How to Do a Baby Dedication

February 9, 2010 — 4 Comments

Most of you may know from my Twitter and Facebook updates that I’m going to be the dad of a little girl. Maggie Elizabeth is expected to arrive in this world on June 28th! My wife and I could not be more excited. I’m mentally preparing for a new world of pink and purple. I grew up in a household of boys, so I’m one of those clueless, first-time dads.

One of the joys of pastoring is dedicating children to the Lord. It will be special day when Erin and I get to dedicate Maggie. A child dedication is more than a quick prayer and blessing. It’s a challenge to the parents and church family to raise the child to love Jesus more than anything or anyone else. While there’s numerous ways churches do child dedications, let me share with you how I do them at First Baptist Church Murray.

  • Rather than a group dedication with several families on Mother’s Day, we do them throughout the year. I try to have only one family dedicate their child in any given service. It allows the church to focus on one child, and it’s a little more special for the family.
  • We do these dedications during our guided prayer portion of the service. The guided prayer is a time during each service that I lead. Rather than announcements or recognition times (which can interrupt the flow of the service), I use this time to pray over events, programs, or people of the church. The purpose is twofold: first, to build a culture of prayer being the foundation of every ministry. Second, it allows me to make an announcement, recognition, or do a baby dedication in a way that is appropriate for our worship services.
  • I also write a letter to the child—sealed in an envelope—to be opened when the child accepts Christ. I write in the letter that the point of the child’s dedication was for the church and family to raise the child to love Jesus. This letter is given to the parents or guardians of the child at the dedication.
  • After presenting the child to the church (it’s always a hit with the congregation), I issue a formal charge to the parents. I challenge them to raise their child in a Christian home and to show the love of Christ to their child.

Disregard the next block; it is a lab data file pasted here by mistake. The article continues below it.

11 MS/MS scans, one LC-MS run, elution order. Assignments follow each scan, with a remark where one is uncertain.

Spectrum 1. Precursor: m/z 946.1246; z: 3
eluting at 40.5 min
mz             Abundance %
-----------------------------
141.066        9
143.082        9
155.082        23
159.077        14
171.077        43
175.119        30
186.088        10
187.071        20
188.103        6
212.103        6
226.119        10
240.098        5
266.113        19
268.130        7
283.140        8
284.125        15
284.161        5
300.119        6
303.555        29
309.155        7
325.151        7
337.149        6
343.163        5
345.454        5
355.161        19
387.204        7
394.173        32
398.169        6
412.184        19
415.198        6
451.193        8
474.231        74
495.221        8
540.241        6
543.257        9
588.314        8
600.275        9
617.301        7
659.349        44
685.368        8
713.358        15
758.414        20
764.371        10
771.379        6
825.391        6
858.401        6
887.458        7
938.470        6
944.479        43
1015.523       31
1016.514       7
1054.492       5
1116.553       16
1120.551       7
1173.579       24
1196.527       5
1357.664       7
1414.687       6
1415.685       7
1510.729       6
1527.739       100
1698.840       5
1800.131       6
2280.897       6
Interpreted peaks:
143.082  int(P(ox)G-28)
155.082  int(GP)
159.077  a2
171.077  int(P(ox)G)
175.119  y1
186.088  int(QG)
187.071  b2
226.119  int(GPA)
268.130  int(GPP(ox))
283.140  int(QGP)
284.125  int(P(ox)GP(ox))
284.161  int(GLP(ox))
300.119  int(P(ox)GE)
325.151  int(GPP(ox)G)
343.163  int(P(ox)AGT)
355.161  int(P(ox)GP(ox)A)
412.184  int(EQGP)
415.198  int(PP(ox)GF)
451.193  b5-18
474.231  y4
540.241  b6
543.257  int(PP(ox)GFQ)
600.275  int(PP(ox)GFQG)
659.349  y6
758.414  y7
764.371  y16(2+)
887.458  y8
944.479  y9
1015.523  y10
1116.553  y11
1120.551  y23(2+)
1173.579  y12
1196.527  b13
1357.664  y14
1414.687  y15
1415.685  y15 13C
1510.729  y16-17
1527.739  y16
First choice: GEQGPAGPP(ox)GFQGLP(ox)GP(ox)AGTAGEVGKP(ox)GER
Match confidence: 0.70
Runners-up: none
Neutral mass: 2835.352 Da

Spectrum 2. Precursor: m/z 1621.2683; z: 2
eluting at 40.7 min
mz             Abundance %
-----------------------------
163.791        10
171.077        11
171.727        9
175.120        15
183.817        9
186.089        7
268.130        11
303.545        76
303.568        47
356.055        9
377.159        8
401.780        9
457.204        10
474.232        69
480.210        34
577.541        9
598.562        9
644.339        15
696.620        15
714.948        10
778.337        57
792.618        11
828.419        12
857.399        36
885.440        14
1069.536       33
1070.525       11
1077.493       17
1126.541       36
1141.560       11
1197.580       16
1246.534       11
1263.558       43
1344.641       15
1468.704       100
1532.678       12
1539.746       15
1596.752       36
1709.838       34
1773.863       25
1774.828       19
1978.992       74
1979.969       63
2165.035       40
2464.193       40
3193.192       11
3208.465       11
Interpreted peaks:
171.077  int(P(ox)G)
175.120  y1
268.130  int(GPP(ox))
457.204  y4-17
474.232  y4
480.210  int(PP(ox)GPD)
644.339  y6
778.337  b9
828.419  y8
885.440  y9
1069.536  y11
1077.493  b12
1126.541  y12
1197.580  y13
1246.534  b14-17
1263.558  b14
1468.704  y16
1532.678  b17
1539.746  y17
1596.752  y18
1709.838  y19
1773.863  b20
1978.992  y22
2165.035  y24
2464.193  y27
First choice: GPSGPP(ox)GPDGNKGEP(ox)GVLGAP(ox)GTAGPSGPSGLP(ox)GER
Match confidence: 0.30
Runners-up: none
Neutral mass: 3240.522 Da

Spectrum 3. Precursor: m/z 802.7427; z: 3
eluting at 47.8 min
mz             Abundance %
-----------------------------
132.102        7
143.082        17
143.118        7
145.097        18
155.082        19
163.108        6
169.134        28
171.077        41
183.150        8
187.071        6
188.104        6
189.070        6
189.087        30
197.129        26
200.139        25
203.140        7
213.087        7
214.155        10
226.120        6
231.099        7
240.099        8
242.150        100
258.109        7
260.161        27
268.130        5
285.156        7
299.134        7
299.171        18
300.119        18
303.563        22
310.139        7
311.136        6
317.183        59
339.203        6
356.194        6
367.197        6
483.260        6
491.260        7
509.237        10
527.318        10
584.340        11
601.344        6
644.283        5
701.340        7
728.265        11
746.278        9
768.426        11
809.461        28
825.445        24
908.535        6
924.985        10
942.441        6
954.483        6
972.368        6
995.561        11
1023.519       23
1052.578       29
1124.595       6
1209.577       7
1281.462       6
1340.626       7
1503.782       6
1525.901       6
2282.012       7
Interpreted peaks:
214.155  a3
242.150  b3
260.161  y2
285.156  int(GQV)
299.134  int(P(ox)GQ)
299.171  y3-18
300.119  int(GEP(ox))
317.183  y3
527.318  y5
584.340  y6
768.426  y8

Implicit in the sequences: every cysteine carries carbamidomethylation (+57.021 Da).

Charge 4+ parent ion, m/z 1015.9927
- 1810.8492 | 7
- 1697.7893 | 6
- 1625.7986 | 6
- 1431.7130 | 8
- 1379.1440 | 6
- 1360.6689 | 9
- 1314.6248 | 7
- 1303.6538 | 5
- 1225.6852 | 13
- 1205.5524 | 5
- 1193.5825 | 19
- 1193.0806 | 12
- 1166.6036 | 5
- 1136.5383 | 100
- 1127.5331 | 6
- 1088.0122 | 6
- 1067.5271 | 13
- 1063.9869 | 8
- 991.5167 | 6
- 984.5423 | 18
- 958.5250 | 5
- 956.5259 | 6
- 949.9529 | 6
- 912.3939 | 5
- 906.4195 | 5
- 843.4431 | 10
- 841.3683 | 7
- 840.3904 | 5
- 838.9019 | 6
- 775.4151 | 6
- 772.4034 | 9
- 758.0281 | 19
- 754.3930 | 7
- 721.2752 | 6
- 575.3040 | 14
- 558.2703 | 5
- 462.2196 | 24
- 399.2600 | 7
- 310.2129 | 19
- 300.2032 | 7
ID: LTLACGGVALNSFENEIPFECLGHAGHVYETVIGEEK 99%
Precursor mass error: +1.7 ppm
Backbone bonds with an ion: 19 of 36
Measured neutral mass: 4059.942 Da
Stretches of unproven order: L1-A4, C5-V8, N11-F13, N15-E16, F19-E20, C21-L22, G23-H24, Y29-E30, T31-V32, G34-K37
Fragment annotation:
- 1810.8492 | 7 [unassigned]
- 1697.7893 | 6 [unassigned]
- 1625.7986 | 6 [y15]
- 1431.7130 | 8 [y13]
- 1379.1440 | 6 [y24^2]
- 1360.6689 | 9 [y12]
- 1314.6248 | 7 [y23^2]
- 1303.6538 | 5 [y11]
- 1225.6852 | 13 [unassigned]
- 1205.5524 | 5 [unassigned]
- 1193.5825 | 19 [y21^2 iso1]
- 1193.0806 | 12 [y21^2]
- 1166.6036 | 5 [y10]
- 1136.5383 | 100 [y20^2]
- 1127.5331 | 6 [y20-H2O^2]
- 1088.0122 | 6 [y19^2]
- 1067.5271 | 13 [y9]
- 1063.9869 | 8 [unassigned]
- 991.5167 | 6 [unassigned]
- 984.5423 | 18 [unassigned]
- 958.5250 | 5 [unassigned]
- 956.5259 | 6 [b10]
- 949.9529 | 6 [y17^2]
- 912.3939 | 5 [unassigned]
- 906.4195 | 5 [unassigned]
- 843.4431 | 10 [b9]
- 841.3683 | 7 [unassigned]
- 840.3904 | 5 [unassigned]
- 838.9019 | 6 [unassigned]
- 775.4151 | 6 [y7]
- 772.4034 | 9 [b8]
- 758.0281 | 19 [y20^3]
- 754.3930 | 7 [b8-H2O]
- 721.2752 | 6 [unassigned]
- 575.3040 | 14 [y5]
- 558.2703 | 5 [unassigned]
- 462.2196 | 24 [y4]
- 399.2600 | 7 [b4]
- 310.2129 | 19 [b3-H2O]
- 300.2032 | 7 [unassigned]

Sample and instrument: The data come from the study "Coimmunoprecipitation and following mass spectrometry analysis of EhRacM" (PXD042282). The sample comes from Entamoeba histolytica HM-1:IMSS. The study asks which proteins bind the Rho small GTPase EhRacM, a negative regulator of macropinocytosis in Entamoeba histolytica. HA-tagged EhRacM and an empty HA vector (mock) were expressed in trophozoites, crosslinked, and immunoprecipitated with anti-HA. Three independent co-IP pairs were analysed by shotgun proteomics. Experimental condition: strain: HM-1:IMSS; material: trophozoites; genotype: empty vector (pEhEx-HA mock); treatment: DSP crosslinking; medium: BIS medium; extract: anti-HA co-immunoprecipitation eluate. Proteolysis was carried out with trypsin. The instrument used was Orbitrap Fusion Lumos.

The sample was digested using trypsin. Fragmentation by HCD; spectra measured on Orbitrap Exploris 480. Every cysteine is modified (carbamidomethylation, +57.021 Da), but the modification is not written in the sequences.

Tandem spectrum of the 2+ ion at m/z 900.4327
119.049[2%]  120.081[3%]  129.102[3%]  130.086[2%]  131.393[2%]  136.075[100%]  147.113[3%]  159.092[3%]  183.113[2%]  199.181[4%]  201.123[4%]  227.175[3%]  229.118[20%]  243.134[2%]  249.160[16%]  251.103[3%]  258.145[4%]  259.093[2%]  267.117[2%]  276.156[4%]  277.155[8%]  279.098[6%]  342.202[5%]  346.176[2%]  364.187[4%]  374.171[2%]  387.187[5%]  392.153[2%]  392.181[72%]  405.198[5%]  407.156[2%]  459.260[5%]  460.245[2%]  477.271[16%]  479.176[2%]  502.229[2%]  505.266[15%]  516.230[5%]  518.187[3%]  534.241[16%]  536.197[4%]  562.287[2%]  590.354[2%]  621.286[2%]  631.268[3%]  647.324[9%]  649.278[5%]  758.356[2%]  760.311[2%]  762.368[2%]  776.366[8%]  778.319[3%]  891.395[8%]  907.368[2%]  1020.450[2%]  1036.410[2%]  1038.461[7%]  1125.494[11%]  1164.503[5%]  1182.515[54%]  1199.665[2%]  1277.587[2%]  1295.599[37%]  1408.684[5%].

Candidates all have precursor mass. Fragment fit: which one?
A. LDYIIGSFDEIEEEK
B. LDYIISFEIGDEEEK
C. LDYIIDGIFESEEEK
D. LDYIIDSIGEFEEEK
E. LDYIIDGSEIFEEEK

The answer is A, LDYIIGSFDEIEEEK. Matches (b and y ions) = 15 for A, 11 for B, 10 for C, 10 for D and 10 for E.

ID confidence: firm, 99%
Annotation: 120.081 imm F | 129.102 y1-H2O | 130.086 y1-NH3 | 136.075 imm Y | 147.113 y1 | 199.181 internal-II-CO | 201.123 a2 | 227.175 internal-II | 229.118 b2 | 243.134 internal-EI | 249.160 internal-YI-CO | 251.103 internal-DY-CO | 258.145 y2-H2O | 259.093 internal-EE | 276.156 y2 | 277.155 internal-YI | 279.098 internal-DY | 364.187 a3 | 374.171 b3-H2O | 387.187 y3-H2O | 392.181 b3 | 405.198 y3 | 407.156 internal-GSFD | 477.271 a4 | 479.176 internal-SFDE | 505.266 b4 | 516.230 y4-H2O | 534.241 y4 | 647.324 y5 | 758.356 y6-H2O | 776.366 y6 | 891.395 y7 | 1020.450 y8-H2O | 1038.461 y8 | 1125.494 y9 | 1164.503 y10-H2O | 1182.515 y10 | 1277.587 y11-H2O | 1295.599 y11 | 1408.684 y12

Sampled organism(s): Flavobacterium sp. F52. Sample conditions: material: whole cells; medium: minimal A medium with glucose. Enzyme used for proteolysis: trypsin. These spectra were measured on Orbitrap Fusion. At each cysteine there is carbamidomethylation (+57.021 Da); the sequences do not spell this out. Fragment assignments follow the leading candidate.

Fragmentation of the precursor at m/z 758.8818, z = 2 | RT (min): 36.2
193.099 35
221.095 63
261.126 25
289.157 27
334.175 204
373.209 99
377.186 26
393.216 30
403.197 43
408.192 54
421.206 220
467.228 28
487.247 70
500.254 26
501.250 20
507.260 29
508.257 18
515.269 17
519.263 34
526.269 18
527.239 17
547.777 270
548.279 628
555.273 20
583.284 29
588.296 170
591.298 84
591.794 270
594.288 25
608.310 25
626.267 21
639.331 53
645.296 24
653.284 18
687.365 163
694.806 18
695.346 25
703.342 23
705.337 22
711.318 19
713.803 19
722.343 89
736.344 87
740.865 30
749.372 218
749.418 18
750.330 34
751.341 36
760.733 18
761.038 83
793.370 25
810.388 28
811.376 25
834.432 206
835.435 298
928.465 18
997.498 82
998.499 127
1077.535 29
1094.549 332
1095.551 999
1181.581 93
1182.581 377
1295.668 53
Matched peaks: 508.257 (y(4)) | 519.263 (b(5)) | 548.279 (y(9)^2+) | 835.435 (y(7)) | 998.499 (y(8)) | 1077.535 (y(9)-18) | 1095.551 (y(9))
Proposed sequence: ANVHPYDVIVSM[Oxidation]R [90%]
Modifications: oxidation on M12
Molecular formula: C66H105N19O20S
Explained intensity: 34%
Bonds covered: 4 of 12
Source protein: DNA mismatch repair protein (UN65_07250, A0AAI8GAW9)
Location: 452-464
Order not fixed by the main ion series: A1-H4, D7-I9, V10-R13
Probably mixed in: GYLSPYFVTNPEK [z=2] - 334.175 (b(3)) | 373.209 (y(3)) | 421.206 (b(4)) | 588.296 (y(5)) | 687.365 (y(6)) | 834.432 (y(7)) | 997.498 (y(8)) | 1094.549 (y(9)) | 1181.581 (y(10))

• Next, I have the congregation stand and issue a challenge to the church. Like the parents, the congregation is to show Christ’s love to the child, but also to support the parents and hold them accountable.
  • Our preschool director then gives the parents a children’s Bible, and mom gets a bouquet of flowers.
  • The entire process builds up to the most important part of the dedication. Lastly, I call the entire congregation forward to lay hands on the parents, surrounding them in prayer. I then guide a prayer for the congregation and the parents. My prayer is that the Holy Spirit will begin the process of regeneration for the child and that the parents will be obedient in sharing Jesus with their child.

Sam Rainer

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Sam S. Rainer is the president of Rainer Research and the senior pastor of Stevens Street Baptist Church in Cookeville, TN.

4 responses to How to Do a Baby Dedication

  1. Sam,
    Thanks for sharing. I’m curious if the church provides any type of “training” or class for new parents??? Would appreciate any info or intentions. Thanks!

  2. Al – great question. We’re working on streamlining our discipleship process at FBC (which includes every aspect of the church…programs, events, staff, budget, etc). Part of the new process will eventually include this type of training, which is critical in helping parents understand their roles in discipling their children. I recommend having this class before the baby is born–things get real busy afterwards.

  3. Sam,

    I am interested in your guided prayer time. We are having a problem as we are a quickly growing church and have lots of events and activities added to our schedule every week. We have gotten to the point that every ministry wants to make some sort of announcement. We tried moving the announcements to the end of the service to keep it from interrupting the flow of the service and distracting from worship, but it is still too cumbersome. I am thinking this might be a plausible solution. I have some questions:
    1. How do you decide what activities to pray over?
    2. How do people respond if you don’t choose their activity?
    3. Are you a large church or small church?
    4. Does this make a difference in this approach?

    Our church council of ministry team leaders decided we would make no announcements and I do not feel that is the right direction, but don’t want to just shut them down, but would like to provide an alternative. Your answers could help us out of this sticky situation.

    Thanks.

  4. Jack – I think you’ve given me the idea for my next blog post. I’ll answer all your questions in it. Thanks!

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